Altair(redirected from Alpha Aquilae)
Also found in: Dictionary, Thesaurus.
Related to Alpha Aquilae: Alpha Cygni
Altair(ăltä`ĭr), brightest star in the constellation AquilaAquila
[Lat.,=the eagle], equatorial constellation located N of Sagittarius and Capricornus, lying partly in the Milky Way. It is sometimes depicted as an eagle. It contains the bright star Altair (Alpha Aquilae) and the pulsating variable star Eta Aquilae.
..... Click the link for more information. (Eagle); Bayer designation α Aquilae; 1992 position R.A. 19h50.5m, Dec. +8°51'. Its apparent magnitudemagnitude,
in astronomy, measure of the brightness of a star or other celestial object. The stars cataloged by Ptolemy (2d cent. A.D.), all visible with the unaided eye, were ranked on a brightness scale such that the brightest stars were of 1st magnitude and the dimmest stars
..... Click the link for more information. is 0.74, making it one of the 20 brightest stars in the sky, and it is of spectral classspectral class,
in astronomy, a classification of the stars by their spectrum and luminosity. In 1885, E. C. Pickering began the first extensive attempt to classify the stars spectroscopically.
..... Click the link for more information. A7 IV,V. Altair is one of the nearest bright stars, its distance being 16.8 light-years.
The Columbia Electronic Encyclopedia™ Copyright © 2013, Columbia University Press. Licensed from Columbia University Press. All rights reserved. www.cc.columbia.edu/cu/cup/
Altair(al-tair ) (α Aql) A nearby conspicuous white star that is the brightest one in the constellation Aquila. mv : 0.77; Mv : 2.3; spectral type: A7 Vn; distance: 5.0 pc.
Collins Dictionary of Astronomy © Market House Books Ltd, 2006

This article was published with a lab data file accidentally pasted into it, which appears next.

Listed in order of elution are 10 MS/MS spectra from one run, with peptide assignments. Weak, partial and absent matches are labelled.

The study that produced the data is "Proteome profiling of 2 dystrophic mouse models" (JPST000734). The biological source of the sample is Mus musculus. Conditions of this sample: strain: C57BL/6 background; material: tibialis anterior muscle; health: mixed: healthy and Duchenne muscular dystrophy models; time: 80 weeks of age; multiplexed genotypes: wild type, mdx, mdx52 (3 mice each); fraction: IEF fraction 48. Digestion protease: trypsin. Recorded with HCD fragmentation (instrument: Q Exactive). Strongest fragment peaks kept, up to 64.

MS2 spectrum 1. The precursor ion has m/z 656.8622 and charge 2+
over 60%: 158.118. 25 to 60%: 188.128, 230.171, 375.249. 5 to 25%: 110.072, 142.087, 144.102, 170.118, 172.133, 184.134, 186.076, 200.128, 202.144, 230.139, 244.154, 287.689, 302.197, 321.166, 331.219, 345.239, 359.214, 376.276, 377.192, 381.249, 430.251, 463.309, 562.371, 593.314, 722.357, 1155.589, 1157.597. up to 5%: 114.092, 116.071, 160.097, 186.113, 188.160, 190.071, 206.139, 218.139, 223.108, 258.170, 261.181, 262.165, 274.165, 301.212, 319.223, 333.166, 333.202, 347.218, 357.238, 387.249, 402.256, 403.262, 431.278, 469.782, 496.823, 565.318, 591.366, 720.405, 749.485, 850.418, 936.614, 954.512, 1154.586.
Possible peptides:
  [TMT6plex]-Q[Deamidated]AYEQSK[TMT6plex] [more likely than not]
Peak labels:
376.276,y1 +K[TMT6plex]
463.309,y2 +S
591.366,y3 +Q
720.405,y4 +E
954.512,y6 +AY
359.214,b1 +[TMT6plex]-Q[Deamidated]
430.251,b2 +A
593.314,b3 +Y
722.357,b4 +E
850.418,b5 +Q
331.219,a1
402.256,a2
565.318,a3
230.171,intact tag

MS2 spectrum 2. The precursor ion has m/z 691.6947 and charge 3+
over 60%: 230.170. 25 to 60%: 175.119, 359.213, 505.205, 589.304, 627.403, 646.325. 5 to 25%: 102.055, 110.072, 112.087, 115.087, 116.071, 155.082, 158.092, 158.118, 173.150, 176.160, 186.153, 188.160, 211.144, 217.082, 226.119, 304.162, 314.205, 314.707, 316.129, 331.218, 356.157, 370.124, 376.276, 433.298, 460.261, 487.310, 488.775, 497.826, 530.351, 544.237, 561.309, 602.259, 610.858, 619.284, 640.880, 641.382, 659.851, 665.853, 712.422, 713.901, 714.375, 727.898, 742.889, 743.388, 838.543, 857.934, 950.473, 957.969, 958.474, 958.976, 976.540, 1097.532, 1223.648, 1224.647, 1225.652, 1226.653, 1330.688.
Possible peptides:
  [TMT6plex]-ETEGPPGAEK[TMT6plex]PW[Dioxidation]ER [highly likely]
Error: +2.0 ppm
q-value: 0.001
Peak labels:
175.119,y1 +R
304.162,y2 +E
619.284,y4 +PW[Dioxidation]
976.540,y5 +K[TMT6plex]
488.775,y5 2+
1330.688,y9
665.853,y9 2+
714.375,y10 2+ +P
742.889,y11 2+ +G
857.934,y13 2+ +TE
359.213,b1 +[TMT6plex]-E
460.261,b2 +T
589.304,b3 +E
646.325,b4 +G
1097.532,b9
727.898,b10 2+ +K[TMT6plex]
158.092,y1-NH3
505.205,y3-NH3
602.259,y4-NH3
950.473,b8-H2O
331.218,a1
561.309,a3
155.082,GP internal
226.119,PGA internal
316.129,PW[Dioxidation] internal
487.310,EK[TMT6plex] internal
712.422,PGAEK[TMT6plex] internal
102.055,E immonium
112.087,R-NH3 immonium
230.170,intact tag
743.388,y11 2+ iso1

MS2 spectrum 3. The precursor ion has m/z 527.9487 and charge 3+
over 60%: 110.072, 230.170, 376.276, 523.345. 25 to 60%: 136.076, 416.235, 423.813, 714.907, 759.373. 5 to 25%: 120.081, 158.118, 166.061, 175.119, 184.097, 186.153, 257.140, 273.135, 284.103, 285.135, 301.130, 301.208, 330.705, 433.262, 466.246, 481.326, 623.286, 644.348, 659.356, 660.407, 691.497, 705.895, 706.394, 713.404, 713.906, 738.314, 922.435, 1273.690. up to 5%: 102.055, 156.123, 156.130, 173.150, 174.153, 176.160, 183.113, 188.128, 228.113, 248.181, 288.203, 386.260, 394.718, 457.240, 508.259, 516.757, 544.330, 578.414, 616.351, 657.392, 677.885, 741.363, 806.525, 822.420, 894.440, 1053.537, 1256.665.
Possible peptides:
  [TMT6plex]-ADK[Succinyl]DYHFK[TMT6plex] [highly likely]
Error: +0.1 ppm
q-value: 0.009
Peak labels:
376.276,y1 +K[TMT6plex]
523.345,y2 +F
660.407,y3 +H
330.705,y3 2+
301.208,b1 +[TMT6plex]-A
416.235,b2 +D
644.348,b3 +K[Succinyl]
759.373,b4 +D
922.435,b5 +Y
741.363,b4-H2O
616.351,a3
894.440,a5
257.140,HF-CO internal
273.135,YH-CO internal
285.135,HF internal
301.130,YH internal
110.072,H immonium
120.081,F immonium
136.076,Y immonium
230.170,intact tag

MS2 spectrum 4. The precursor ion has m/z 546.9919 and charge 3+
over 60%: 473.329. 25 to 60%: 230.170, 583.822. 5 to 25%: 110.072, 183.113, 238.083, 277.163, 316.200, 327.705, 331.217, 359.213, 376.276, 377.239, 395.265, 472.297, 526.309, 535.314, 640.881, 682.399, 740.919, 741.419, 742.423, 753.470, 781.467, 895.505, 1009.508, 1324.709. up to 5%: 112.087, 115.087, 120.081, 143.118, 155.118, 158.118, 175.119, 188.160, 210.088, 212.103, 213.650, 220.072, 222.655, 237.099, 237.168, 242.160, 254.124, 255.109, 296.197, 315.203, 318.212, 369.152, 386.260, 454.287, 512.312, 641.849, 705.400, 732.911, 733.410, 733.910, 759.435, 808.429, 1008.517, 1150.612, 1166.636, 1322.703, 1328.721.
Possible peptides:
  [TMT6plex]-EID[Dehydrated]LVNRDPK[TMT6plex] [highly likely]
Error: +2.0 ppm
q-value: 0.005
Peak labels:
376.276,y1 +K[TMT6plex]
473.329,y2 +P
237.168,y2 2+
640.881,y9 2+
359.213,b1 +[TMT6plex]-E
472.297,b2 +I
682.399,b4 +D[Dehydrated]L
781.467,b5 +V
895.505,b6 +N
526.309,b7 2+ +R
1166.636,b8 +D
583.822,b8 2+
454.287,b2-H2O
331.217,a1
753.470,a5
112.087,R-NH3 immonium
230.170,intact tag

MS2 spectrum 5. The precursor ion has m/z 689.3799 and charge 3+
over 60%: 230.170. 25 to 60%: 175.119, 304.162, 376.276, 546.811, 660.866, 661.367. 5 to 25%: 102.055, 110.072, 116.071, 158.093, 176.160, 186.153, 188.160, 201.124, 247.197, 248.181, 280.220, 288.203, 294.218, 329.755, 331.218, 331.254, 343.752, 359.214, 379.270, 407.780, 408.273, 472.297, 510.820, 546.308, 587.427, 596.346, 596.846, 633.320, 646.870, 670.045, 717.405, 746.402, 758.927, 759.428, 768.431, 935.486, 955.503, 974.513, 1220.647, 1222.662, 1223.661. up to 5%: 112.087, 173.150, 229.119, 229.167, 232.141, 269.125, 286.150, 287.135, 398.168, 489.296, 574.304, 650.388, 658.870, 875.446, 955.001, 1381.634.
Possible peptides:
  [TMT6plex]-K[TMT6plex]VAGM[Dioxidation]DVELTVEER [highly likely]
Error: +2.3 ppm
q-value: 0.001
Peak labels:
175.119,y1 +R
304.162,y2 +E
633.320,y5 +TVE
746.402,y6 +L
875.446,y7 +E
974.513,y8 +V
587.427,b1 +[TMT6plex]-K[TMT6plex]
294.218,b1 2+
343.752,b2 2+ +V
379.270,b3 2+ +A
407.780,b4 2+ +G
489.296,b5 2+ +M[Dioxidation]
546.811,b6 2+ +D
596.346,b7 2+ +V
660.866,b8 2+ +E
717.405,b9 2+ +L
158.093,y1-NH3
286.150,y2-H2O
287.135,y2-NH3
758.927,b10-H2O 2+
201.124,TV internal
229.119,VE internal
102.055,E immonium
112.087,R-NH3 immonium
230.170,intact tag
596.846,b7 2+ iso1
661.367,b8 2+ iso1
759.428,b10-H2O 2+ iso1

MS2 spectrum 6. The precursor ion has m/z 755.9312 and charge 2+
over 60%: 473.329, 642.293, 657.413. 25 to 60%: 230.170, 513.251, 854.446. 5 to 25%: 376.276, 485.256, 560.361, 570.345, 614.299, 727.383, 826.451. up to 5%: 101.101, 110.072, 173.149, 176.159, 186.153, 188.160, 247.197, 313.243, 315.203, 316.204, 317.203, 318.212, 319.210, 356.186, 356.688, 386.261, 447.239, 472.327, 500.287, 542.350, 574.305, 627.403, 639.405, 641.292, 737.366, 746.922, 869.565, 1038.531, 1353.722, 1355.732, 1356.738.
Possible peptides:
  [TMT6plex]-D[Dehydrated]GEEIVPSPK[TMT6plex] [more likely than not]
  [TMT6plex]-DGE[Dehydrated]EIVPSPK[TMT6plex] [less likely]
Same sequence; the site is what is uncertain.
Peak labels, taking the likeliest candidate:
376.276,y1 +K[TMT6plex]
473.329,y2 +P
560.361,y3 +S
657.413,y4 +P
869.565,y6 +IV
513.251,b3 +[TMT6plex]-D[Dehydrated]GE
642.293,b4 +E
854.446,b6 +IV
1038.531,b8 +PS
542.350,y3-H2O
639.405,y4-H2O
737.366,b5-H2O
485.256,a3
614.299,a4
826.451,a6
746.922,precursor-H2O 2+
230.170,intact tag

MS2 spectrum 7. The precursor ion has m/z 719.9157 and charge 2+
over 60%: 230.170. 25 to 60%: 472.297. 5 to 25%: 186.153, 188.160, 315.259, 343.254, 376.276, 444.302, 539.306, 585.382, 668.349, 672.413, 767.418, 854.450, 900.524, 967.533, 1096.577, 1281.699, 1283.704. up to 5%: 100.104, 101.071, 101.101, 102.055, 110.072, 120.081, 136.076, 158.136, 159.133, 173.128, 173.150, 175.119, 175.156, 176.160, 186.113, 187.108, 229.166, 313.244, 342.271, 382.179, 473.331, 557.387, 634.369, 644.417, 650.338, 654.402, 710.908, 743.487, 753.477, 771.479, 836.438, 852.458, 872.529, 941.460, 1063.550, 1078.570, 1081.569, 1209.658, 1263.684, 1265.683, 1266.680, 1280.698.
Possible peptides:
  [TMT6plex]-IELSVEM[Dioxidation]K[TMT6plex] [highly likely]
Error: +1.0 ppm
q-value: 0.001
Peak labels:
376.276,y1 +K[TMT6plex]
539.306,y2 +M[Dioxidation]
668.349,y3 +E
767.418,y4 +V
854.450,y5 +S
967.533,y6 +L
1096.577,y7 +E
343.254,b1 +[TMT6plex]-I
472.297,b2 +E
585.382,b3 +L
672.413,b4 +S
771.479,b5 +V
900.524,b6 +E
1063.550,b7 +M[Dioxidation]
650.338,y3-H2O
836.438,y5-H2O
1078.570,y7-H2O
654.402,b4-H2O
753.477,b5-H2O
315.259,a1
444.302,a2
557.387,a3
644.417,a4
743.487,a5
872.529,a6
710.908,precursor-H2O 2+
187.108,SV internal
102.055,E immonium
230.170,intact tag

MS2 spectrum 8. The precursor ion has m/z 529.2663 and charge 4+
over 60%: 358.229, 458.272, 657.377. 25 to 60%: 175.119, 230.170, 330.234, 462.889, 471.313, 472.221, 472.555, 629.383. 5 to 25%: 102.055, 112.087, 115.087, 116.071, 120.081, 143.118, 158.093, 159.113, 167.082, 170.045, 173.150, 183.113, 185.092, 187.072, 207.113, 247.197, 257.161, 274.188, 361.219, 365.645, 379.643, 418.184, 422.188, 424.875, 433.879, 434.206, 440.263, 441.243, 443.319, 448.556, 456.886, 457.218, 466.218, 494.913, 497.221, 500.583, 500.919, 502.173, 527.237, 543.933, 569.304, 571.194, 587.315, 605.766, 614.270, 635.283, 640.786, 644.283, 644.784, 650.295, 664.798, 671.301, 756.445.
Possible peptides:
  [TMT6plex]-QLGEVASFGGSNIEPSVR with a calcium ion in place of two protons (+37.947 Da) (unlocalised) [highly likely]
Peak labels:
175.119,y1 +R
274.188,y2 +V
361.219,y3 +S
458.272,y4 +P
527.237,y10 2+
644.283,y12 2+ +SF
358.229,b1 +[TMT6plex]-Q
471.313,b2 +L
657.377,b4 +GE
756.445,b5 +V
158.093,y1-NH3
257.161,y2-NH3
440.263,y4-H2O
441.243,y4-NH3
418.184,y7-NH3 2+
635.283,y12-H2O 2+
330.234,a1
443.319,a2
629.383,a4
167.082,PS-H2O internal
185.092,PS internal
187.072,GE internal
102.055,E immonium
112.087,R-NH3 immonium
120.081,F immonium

Altair[al′tīr or ′al‚ter]
A star that is 16.5 light-years from the sun; spectral type A7IV-V. Also known as α Aquilae.
McGraw-Hill Dictionary of Scientific & Technical Terms, 6E, Copyright © 2003 by The McGraw-Hill Companies, Inc.
AltairA microcomputer kit introduced in late 1974 from Micro Instrumentation and Telemetry Systems (MITS). It sold for USD $439 and used an 8080 microprocessor. In 1975, it was packaged with the Microsoft MBASIC interpreter written by Paul Allen and Bill Gates. Although computer kits were advertised earlier by others, an estimated 10,000 Altairs were sold, making it the first commercially successful personal computer. The machine was also available fully assembled for $621. See SCELBI 8H.
|Altair 8800 Computer|
|The first successful microcomputer and the first commercial computer that came with a Microsoft product. (Image courtesy of AUCTION TEAM BREKER, Cologne, Germany, (c) 2013, www.breker.com)|
Copyright © 1981-2019 by The Computer Language Company Inc. All Rights reserved. THIS DEFINITION IS FOR PERSONAL USE ONLY. All other reproduction is strictly prohibited without permission from the publisher.